Throughout the years, I’ve seen countless couples on the brink of divorce. Often, one partner’s behaviors have been really toxic to live with, while the other partner has tried to manage them in a way that won’t escalate things. The managing partner often does so because s/he doesn’t believe it’s possible for their partner to change. They believe that their partner’s behavior is a result of hard wiring that can’t be altered.
So what is the truth about change? Is it possible for someone to truly change? If change were possible, wouldn’t it take years to happen? The short answer is: absolutely — change is possible… and I mean BIG, life-altering (and relationship-altering) change. And…no, this kind of change does not need to take a lifetime to happen. In some cases it can happen in an instant.
I can already hear the doubters: “If change can happen in an instant, how come I’ve never seen it?” “Change that happens that quickly isn’t true change and never lasts.” There are endless beliefs out there when it comes to change and several of them are true. It’s true, for example, that some people may never change. It’s also true that some people will take several years to change. And, yes, there are those who will change, only to later return to their old ways. However, the answer to the fundamental question about change is: yes, it’s possible and yes, it’s sustainable over a lifetime.
So if some people never change, others change only for a period of time and still others change painstakingly slowly, what’s the difference among these people? The bottom line is that change is a choice. On any given day, one person will make the choice while another will not. Key factors that differentiate them include:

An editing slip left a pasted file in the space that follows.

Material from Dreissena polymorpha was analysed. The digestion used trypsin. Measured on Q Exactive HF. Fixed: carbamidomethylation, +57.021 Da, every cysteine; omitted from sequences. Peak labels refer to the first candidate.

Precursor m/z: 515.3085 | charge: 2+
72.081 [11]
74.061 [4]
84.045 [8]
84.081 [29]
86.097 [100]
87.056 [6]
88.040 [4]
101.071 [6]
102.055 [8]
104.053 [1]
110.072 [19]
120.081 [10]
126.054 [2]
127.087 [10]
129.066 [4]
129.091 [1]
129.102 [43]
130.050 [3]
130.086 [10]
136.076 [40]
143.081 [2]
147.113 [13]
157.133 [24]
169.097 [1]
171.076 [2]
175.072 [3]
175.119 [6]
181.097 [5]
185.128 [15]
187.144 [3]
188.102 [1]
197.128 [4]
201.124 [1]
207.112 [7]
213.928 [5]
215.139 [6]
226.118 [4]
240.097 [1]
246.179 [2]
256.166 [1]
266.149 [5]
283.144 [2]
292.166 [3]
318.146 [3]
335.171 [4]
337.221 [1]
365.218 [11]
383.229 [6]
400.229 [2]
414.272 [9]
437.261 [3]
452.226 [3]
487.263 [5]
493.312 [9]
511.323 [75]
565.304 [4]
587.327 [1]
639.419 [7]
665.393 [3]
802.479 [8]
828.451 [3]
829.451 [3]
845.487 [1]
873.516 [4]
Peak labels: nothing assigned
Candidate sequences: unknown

1. There is an internal shift or ‘aha’ moment. Most of my clients who have made life-altering changes did so when they understood on a soul level what their behavior was costing not only themselves, but their partners and children as well. They felt the pain of their actions in an entirely different way than ever before and this clarity gave them the motivation to stop the damage. They simply didn’t want to be that person anymore. This wake up call or aha moment can take many forms. Examples include: realizing that their rage was damaging their children, receiving a cancer diagnosis and realizing their constant over-accommodating put their life at risk or having a partner leave them because of their behavior.
2. A determined, deliberate and unequivocal choice is made to change. Too many people would like to change, want to change or hope to change, however, few decide to change at all costs. When the ‘aha’ moment hits, there is a deliberate shift in attitude, motivation and determination. The change becomes a “must” not a “should.” The person is willing to do whatever it takes to make the shift happen and stick.
3. They seek the help they need. Some people have been struggling with mental health issues for years that have stood in the way of real change happening. Those who decide to change will get the help they need, even if it means going to AA meetings, seeing a psychiatrist to discuss possible medication options or getting individual therapy. In essence, they stop making up excuses for why they don’t get help and they step up and do whatever it takes to make the change happen.
4. They take full responsibility for their behavior. Those who change know that they do what they do because they choose to. They don’t put the blame for their behavior on their partner or children, etc. Taking 100% responsibility for their own actions allows them to have 100% control of their behaviors. They set limits with their partners—they don’t blame them.
Change is possible when we choose to be humble enough to see the places we are off and are committed enough to change them. When we refuse to see our own fault lines, blame those around us for how we act or don’t listen to critical feedback, we keep ourselves stuck. Don’t wait until the world starts crashing down on you before you change. Listen to the world’s feedback and perhaps you, too, will have your “aha’ moment.
Challenge: Know that change is possible for you and others. Make your decisions based on this knowledge, rather than throwing in the towel without any effort to create the change you’re looking for.